So I want to spend the rest of this week discussing two things: THE WORK and THE LIFE.
These are both topics that will take more than two days to discuss, of course, so I will undoubtedly come back to them in the future — but I want to start the conversation now because I just read this Man Repeller article titled Freelance vs. Full Time and BELIEVE ME IT IS RELEVANT.
Actually, it’s relevant in more ways than one. The piece is a discussion between freelancer Meghan Nesmith and full-timer Logan Sachon, both of whom were former colleagues at The Billfold (Logan being one of the original Billfold founders).
So I hope they won’t mind that I hinge this blog post on a quote from Logan, about what she initially thought freelancing could be:
The dream was to go on a long walk in the middle of the day, to meet friends who are also freelance in the middle of the day, to not get out of bed until the middle of the day, to knock off for happy hour at 4PM. (To not … work?) Whenever someone Instagrams from Central Park in the middle of the day, or posts a picture of a cake they just baked to procrastinate for a few hours — that’s the stuff that makes freelancing really attractive.
If you read the whole piece, you’ll understand that both Logan and Meghan immediately disavow this “dream” of the no-work freelance life — because, of course, it is completely unrealistic. Freelancers work very hard. (Ask me how I know.)
But I want to call your attention to the disparity between “the dream” and the work of doing your work.
If you want to bake a cake, you don’t need to become a freelance writer first.
When I teach my writing classes (and by the way, you can sign up for my next online class RIGHT NOW, it starts Jan 12) I ask my students to spend some time writing about their ideal workday. Where would they sit? What would they wear? Would there be a cup of tea nearby? What sounds would they hear (and/or block out)?
This is a super-common workshop activity — I first learned about it from Barbara Sher’s book Wishcraft — but I add a twist. I ask my students to consider their ideal workdays in conjunction with their other responsibilities.
That was the part I hated most about the Wishcraft exercise; Sher shares all of these ideal days from workshop participants, and very few of them involved any work. They slept in and baked cakes and met friends for lunch. One woman, who claimed to want to start a family, described her ideal day as being alone, on a horse, while pregnant.
You get where I’m going with this. If you say you want family but your ideal day is spent alone, or if you say you want the freelance life but your ideal day is spent not freelancing, well… I think the thing you want is not what you say you want.
Same goes for whatever big creative project you dream about doing. Do you want to make the project, or are you making the project because you hope that when you’re done, your life will look more like your ideal day?
If you want to bake more cakes, you can just bake more cakes.
And if you want to start a freelance career or complete a big creative project, you’ll need to figure out when you’re going to do the work.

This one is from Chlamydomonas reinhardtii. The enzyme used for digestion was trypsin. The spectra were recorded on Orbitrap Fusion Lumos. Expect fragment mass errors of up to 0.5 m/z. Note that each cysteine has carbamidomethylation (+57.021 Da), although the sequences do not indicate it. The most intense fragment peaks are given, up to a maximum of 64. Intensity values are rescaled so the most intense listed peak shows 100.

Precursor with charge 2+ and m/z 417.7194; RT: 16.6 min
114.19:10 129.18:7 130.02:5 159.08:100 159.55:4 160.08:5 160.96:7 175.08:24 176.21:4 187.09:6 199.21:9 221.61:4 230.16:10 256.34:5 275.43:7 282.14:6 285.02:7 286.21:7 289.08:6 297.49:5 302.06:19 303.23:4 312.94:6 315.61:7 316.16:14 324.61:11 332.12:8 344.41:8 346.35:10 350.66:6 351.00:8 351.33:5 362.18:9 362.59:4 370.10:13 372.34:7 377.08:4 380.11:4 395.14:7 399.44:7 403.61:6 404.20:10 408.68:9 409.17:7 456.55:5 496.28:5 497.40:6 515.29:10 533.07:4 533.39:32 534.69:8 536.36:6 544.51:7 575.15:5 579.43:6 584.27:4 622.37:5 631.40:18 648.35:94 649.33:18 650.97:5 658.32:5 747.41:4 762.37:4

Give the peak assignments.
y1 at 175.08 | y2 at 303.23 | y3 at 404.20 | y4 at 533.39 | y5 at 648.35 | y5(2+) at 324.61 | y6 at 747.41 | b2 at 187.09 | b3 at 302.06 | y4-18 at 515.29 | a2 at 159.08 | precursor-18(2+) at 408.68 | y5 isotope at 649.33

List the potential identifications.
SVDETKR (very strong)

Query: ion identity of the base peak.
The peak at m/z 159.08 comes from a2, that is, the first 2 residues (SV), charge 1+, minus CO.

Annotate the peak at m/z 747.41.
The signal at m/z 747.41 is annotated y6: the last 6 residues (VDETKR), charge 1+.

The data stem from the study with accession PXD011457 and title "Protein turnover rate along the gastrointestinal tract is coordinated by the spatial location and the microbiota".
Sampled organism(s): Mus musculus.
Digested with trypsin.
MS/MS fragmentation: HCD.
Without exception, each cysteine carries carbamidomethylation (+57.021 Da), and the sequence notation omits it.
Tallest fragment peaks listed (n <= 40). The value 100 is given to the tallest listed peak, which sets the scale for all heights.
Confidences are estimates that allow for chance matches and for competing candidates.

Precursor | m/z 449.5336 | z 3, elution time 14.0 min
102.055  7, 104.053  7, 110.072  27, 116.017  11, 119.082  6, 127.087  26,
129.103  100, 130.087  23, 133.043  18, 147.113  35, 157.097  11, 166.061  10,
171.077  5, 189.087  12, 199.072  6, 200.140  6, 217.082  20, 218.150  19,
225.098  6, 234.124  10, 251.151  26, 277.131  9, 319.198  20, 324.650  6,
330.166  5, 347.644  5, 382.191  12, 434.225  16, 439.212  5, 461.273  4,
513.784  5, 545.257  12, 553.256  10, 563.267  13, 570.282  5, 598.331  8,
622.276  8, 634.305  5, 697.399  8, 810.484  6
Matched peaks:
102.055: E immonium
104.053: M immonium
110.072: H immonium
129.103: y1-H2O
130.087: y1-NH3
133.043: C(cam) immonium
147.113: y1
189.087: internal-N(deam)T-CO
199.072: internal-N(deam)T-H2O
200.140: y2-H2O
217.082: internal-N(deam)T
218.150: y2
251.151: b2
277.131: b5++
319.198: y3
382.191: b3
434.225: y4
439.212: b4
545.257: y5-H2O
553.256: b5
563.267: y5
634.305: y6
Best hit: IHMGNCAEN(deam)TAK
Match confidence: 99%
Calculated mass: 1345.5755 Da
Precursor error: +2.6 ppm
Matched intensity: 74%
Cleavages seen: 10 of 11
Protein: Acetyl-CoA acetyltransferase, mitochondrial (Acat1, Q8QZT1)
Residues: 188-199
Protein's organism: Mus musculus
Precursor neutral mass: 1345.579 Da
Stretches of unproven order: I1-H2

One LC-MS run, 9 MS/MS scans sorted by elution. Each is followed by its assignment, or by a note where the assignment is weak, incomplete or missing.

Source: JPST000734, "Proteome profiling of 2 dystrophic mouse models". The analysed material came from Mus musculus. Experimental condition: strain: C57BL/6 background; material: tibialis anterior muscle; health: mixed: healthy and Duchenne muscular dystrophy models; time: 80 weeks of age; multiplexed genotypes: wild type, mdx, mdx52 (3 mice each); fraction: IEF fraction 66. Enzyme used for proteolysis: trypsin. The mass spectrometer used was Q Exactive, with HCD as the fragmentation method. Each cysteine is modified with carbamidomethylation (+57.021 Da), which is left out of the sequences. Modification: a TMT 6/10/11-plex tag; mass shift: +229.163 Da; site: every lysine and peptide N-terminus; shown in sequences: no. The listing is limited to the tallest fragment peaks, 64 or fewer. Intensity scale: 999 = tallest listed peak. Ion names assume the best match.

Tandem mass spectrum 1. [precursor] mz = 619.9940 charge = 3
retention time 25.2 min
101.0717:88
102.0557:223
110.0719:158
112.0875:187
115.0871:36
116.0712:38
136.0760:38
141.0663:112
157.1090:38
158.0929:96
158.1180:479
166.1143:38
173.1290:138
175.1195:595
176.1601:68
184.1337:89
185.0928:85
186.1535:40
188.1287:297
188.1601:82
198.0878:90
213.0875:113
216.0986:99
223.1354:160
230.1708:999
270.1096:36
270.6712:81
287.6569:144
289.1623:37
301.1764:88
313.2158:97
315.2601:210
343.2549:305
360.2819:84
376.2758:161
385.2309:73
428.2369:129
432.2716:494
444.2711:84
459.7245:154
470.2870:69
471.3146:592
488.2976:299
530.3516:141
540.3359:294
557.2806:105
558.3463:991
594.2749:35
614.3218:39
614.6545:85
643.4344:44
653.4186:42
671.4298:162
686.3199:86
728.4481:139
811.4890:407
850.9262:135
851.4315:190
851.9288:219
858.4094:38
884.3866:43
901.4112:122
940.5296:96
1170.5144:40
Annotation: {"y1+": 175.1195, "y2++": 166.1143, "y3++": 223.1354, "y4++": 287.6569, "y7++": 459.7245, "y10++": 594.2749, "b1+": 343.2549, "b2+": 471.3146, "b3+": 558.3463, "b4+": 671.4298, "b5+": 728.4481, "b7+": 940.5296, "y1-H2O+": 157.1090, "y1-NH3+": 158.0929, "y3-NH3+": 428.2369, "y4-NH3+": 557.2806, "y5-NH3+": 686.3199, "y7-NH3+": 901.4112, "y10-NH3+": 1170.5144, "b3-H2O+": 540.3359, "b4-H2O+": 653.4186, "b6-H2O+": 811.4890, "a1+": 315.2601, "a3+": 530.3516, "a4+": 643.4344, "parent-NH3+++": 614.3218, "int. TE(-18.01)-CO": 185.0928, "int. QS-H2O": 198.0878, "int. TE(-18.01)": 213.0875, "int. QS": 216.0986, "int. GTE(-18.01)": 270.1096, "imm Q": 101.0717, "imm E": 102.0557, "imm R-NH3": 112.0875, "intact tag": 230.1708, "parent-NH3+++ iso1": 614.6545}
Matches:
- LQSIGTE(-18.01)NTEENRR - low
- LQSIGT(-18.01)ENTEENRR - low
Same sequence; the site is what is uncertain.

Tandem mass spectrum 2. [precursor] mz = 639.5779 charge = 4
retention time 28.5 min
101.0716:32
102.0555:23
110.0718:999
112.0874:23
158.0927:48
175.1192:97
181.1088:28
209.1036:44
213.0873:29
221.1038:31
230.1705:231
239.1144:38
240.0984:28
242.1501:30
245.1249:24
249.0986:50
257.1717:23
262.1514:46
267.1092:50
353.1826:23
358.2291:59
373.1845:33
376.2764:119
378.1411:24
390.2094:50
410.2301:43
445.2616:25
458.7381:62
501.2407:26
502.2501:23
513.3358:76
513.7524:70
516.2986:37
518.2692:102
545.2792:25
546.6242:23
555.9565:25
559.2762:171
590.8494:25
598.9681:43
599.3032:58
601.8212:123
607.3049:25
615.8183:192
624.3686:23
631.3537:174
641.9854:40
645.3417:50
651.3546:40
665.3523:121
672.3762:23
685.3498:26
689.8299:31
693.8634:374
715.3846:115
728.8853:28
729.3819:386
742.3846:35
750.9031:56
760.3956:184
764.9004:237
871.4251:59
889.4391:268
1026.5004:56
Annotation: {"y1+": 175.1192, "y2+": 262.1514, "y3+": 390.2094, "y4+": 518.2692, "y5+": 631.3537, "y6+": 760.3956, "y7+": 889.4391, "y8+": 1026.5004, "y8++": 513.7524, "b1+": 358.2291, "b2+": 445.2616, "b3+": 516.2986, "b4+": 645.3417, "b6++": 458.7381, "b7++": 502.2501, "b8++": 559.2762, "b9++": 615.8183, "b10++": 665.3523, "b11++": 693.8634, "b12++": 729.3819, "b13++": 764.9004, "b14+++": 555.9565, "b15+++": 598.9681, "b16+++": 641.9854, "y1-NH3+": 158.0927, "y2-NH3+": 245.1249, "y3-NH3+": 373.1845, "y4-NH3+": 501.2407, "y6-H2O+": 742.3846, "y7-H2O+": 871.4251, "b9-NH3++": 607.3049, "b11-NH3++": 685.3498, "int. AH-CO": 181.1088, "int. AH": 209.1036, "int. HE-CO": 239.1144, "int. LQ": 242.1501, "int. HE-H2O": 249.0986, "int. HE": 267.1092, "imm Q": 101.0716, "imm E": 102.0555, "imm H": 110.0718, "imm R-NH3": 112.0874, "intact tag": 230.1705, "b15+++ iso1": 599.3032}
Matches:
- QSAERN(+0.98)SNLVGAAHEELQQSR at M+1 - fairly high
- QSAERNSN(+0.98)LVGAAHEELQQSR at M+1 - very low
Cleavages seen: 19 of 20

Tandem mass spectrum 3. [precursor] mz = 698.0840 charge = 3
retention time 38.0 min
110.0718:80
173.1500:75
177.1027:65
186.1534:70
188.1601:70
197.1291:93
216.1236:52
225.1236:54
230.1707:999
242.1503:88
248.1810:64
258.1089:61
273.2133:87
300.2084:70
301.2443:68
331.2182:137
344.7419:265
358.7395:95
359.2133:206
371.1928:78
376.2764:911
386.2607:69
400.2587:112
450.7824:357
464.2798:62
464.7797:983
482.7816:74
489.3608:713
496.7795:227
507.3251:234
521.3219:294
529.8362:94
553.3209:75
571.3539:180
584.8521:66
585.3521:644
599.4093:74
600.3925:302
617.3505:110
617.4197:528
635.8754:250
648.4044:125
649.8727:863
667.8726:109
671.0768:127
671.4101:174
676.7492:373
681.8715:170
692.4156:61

This is why I ask my students to imagine their ideal workday in conjunction with their current responsibilities. First, it acknowledges that the work is work, and second, it acknowledges that you probably already have a bunch of stuff chomping at your time.
(Later in my class I give students a grid with a week’s worth of hours in it, ask them to block off all of the hours they already have committed to other responsibilities including commuting/hygiene/sleep/family/etc. and ask them how many of those remaining hours they want to commit to THE WORK. It’s kind of a sobering exercise, unfortunately — and you can do it at home, here’s your grid! We’ll discuss time management and how to find more time for THE WORK at some point, because it is a super-important topic.)
Don’t let your fantasies about THE LIFE get in the way of THE WORK.
I know I know, it’s like day two and I’m already lecturing, but I fell into this trap myself over the past year, even though I know better, because it is a very powerful trap with a really big gravitational pull. (More on this tomorrow.)
Let me quote Logan again:
I don’t even know if I have a dream job. I think if I’ve ever had one, it would be being like, a New Yorker writer who works on long stories, like Kathryn Schulz or Ariel Levy or Elif Batuman.
I know I know I know I am pulling the dreamiest quotes out of what is a very practical interview about the realities of freelancing (which you should GO READ and then DISCUSS IN THE COMMENTS), but I’m doing this because I spent the past year telling myself I wanted to be like such-and-such a person* and I wanted their level of fame or whatever, and when I asked myself why it was because I saw a photo of their office and it had musical instruments and plants in it.
SO I GOT MYSELF A PIANO
AND A BUNCH OF PLANTS
And then it was like well, that problem’s solved, now I actually have to think about what work I want to do with the rest of my life.
(Obligatory yes I know not everyone can just buy a piano.)
That’s where I’m going to begin tomorrow, if you’re interested in following along. ❤️
*okay okay it was Maggie Stiefvater, go read her commandments of life and then tape them to your desk if you find them as inspiring as I do